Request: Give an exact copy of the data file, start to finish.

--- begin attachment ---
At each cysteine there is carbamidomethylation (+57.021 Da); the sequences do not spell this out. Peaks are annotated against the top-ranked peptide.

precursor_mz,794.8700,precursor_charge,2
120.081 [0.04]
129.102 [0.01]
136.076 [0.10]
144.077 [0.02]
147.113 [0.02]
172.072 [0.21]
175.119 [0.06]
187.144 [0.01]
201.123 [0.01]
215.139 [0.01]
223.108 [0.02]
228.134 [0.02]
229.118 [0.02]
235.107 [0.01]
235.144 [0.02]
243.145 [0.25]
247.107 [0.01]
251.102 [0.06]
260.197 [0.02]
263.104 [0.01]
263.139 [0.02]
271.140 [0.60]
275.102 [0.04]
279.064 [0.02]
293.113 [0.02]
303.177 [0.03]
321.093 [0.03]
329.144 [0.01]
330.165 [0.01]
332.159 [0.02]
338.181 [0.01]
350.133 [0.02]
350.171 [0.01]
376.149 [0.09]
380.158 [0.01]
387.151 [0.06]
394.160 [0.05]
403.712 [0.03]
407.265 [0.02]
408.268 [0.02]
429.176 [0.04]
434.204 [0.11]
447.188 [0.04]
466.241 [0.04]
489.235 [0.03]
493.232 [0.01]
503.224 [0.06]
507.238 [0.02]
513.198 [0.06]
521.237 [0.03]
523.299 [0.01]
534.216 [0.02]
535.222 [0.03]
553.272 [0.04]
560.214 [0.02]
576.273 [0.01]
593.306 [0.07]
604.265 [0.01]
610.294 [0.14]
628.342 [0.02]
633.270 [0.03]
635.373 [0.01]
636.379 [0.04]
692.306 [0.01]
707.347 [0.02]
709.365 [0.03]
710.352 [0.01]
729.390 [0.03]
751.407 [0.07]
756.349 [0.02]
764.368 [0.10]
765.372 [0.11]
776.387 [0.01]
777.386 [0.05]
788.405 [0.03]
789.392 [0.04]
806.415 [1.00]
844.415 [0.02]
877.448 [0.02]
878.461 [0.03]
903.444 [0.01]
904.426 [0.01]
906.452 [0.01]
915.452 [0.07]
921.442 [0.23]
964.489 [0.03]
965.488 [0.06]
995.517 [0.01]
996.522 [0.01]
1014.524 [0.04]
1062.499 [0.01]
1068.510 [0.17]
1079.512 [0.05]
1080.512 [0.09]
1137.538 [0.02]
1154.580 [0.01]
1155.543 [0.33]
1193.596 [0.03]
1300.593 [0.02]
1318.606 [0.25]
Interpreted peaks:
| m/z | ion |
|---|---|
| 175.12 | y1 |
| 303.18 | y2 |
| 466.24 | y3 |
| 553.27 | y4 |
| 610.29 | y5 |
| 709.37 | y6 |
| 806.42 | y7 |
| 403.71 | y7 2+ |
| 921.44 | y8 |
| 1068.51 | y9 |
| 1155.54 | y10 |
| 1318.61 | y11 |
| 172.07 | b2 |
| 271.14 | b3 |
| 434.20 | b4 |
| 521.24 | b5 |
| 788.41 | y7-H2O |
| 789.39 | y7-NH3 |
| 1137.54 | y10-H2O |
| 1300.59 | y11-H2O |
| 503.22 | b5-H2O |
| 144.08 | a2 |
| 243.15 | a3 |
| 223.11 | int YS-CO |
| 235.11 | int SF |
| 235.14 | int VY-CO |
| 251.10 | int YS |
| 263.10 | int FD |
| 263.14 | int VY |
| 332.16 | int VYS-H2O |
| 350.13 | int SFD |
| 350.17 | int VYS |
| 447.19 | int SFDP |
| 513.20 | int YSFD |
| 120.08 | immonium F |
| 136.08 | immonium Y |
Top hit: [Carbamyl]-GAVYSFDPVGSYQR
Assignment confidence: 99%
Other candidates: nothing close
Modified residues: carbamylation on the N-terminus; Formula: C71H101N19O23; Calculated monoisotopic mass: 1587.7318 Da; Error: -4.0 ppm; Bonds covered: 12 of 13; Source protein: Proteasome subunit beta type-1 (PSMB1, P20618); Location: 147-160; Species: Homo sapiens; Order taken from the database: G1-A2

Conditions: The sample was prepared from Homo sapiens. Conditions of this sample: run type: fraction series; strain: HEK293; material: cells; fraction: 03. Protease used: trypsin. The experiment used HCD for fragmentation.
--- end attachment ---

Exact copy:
At each cysteine there is carbamidomethylation (+57.021 Da); the sequences do not spell this out. Peaks are annotated against the top-ranked peptide.

precursor_mz,794.8700,precursor_charge,2
120.081 [0.04]
129.102 [0.01]
136.076 [0.10]
144.077 [0.02]
147.113 [0.02]
172.072 [0.21]
175.119 [0.06]
187.144 [0.01]
201.123 [0.01]
215.139 [0.01]
223.108 [0.02]
228.134 [0.02]
229.118 [0.02]
235.107 [0.01]
235.144 [0.02]
243.145 [0.25]
247.107 [0.01]
251.102 [0.06]
260.197 [0.02]
263.104 [0.01]
263.139 [0.02]
271.140 [0.60]
275.102 [0.04]
279.064 [0.02]
293.113 [0.02]
303.177 [0.03]
321.093 [0.03]
329.144 [0.01]
330.165 [0.01]
332.159 [0.02]
338.181 [0.01]
350.133 [0.02]
350.171 [0.01]
376.149 [0.09]
380.158 [0.01]
387.151 [0.06]
394.160 [0.05]
403.712 [0.03]
407.265 [0.02]
408.268 [0.02]
429.176 [0.04]
434.204 [0.11]
447.188 [0.04]
466.241 [0.04]
489.235 [0.03]
493.232 [0.01]
503.224 [0.06]
507.238 [0.02]
513.198 [0.06]
521.237 [0.03]
523.299 [0.01]
534.216 [0.02]
535.222 [0.03]
553.272 [0.04]
560.214 [0.02]
576.273 [0.01]
593.306 [0.07]
604.265 [0.01]
610.294 [0.14]
628.342 [0.02]
633.270 [0.03]
635.373 [0.01]
636.379 [0.04]
692.306 [0.01]
707.347 [0.02]
709.365 [0.03]
710.352 [0.01]
729.390 [0.03]
751.407 [0.07]
756.349 [0.02]
764.368 [0.10]
765.372 [0.11]
776.387 [0.01]
777.386 [0.05]
788.405 [0.03]
789.392 [0.04]
806.415 [1.00]
844.415 [0.02]
877.448 [0.02]
878.461 [0.03]
903.444 [0.01]
904.426 [0.01]
906.452 [0.01]
915.452 [0.07]
921.442 [0.23]
964.489 [0.03]
965.488 [0.06]
995.517 [0.01]
996.522 [0.01]
1014.524 [0.04]
1062.499 [0.01]
1068.510 [0.17]
1079.512 [0.05]
1080.512 [0.09]
1137.538 [0.02]
1154.580 [0.01]
1155.543 [0.33]
1193.596 [0.03]
1300.593 [0.02]
1318.606 [0.25]
Interpreted peaks:
| m/z | ion |
|---|---|
| 175.12 | y1 |
| 303.18 | y2 |
| 466.24 | y3 |
| 553.27 | y4 |
| 610.29 | y5 |
| 709.37 | y6 |
| 806.42 | y7 |
| 403.71 | y7 2+ |
| 921.44 | y8 |
| 1068.51 | y9 |
| 1155.54 | y10 |
| 1318.61 | y11 |
| 172.07 | b2 |
| 271.14 | b3 |
| 434.20 | b4 |
| 521.24 | b5 |
| 788.41 | y7-H2O |
| 789.39 | y7-NH3 |
| 1137.54 | y10-H2O |
| 1300.59 | y11-H2O |
| 503.22 | b5-H2O |
| 144.08 | a2 |
| 243.15 | a3 |
| 223.11 | int YS-CO |
| 235.11 | int SF |
| 235.14 | int VY-CO |
| 251.10 | int YS |
| 263.10 | int FD |
| 263.14 | int VY |
| 332.16 | int VYS-H2O |
| 350.13 | int SFD |
| 350.17 | int VYS |
| 447.19 | int SFDP |
| 513.20 | int YSFD |
| 120.08 | immonium F |
| 136.08 | immonium Y |
Top hit: [Carbamyl]-GAVYSFDPVGSYQR
Assignment confidence: 99%
Other candidates: nothing close
Modified residues: carbamylation on the N-terminus; Formula: C71H101N19O23; Calculated monoisotopic mass: 1587.7318 Da; Error: -4.0 ppm; Bonds covered: 12 of 13; Source protein: Proteasome subunit beta type-1 (PSMB1, P20618); Location: 147-160; Species: Homo sapiens; Order taken from the database: G1-A2

Conditions: The sample was prepared from Homo sapiens. Conditions of this sample: run type: fraction series; strain: HEK293; material: cells; fraction: 03. Protease used: trypsin. The experiment used HCD for fragmentation.